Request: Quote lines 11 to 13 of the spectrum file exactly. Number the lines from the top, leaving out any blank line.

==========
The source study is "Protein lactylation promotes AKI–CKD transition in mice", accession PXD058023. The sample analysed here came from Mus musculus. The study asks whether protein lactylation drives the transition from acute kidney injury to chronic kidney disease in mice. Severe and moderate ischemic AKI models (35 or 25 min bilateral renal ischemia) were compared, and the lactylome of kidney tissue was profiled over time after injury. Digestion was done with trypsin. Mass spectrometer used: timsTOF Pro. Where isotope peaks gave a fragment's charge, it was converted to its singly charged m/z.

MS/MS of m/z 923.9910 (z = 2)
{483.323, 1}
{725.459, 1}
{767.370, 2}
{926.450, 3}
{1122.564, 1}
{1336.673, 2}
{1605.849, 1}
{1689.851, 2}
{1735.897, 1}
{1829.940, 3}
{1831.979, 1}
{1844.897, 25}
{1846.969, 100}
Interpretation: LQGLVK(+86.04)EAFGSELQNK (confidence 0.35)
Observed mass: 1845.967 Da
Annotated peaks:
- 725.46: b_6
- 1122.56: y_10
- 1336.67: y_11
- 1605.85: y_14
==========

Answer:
{1735.897, 1}
{1829.940, 3}
{1831.979, 1}